Nothing New Under The Sun


“Who has woe? Who has sorrow? Who has contentions? Who has complaining? Who has wounds without cause? Who has redness of eyes? Those who linger long over wine.” So begins a verse from the Book of Proverbs that is estimated to be at least five-thousand years old. Likewise, the Buddha, who roamed the earth 2500 years ago, also warned against the use of intoxicants by stating: “Furthermore, abandoning the use of intoxicants, the disciple of the noble ones abstains from taking intoxicants. In doing so, he gives freedom from danger, freedom from animosity, and freedom from oppression to limitless numbers of beings.” 

 Are these just the antiquated warnings of ancient killjoys or is there wisdom in questioning why spiritual teachers warn about the dangers of mood altering substances? Ask anyone who lost a child to the opiate epidemic if warnings about drugs are overblown and I’m sure you’d get a straight answer. At the same time, I know that most people in this country can socially use alcohol and marijuana with no adverse effects. Should these people have to give up their glass of wine with dinner because about ten percent of the population have the propensity for chemical addiction? I don’t think so. But I do believe that part of the problem is that we don’t tell the truth about how alcohol and drugs affect our society and our bodies, leading to a warped sense of reality, where friendships are built on Budweiser, and Bob Marley’s cancer had nothing to do with his marijuana use, despite the fact that smoking increases the chances of skin cancer by fifty percent.

Here are just a few statistics about crimes related to alcohol and drug use from the Bureau of Justice: Victims of violent crimes said they believed there attacker was under the influence of alcohol and drugs 36% of the time. It’s estimated that perpetrators of sexual assault are intoxicated 38% of the time. Two-thirds of domestic violence incidents occur while the abuser is intoxicated. Again, I am not saying it is the only factor, but to ignore how much alcohol and drug use contributes to violence and crime is negligent at best. I know that most people convicted of partner abuse are mandated to some type of anger management class, but unless they are referred to drug and alcohol counseling as well, there will be very little improvement.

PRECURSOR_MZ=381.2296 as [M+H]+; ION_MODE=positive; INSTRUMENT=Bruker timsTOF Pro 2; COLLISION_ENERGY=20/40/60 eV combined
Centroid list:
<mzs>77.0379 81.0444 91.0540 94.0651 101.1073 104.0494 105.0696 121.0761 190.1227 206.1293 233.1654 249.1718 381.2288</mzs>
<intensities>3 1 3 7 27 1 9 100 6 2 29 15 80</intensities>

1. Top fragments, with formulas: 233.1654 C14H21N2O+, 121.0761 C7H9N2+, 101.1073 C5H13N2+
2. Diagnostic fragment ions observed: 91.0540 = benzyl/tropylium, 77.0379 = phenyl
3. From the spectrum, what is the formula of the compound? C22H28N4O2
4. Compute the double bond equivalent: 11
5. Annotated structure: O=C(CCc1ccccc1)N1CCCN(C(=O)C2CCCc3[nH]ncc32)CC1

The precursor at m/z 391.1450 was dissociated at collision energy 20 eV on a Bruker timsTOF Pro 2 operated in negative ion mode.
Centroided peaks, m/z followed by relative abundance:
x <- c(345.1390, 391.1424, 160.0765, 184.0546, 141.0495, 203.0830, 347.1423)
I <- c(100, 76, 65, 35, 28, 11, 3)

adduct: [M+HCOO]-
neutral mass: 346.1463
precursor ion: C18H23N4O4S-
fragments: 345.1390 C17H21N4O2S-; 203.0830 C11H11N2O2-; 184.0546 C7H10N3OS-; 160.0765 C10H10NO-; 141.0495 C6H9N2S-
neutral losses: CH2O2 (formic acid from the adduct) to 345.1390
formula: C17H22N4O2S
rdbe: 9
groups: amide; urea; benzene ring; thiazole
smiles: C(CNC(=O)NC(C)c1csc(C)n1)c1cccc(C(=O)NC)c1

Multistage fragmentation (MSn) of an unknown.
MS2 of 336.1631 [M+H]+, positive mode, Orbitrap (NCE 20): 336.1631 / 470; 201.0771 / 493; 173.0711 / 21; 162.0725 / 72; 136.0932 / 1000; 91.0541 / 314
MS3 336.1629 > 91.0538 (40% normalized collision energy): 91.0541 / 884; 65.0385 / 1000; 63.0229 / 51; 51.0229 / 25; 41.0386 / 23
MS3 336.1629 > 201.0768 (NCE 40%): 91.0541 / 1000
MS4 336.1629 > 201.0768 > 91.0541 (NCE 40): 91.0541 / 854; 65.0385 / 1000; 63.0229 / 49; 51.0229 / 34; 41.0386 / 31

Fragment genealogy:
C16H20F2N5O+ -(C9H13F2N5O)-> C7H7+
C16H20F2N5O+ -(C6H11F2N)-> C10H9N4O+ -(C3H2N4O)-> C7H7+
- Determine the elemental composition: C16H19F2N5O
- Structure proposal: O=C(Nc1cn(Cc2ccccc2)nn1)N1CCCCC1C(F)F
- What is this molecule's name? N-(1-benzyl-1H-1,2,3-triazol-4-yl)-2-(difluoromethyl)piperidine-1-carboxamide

Alcohol and drugs impair the healthy functioning of the super-ego, that little Jiminy Cricket inside all of us that is in charge of executive functioning and decision making. When it is impaired or put to sleep by intoxicants, actions which were once considered taboo or dangerous, become possible and actualized. For those suffering with addiction, the repeated deterioration of their moral compass leads to guilt, shame, and crippling self-hate. When clients tell me that before they got sober they’d look in the mirror and not recognize themselves, they are rarely talking about their physical appearance, they are talking about the things they did while intoxicated, and the things they did to get intoxicated. Anyone who has ever wanted to put their fist through the mirror understands what I am pointing at.

Again, I am not a crusader against the use of alcohol and drugs, nor do I think its time to revisit Prohibition or declare another failed War on Drugs. But if we have decided that tobacco companies must tell the truth about the dangers of their products, and restaurants have to disclose calorie content in their food, why does the alcohol industry get to paint such a pretty picture about the use of their products? What if when you sat down on your favorite bar stool there was a sign that said:


Would signs like these keep an alcoholic from drinking? Of course not, addiction is far too complicated, and I haven’t met someone yet who stayed sober long-term because of fear. But I often tell my clients to finish the story when they talk about what they love about their addiction. Telling half the story is not the whole truth. I was taught that lies of omission didn’t get their own category, they are full blown lies.

I’ll turn to Thich Nhat Hanh, who says it much better than I do, a modern spiritual voice, speaking to our time, our culture.  “One could believe that if you don’t smoke or drink alcohol, you will not have any happiness at all in this life. This kind of advertising is dangerous; it penetrates into our unconscious. There are so many wonderful and healthy things to eat and drink. We have to show how this kind of propaganda misleads people.”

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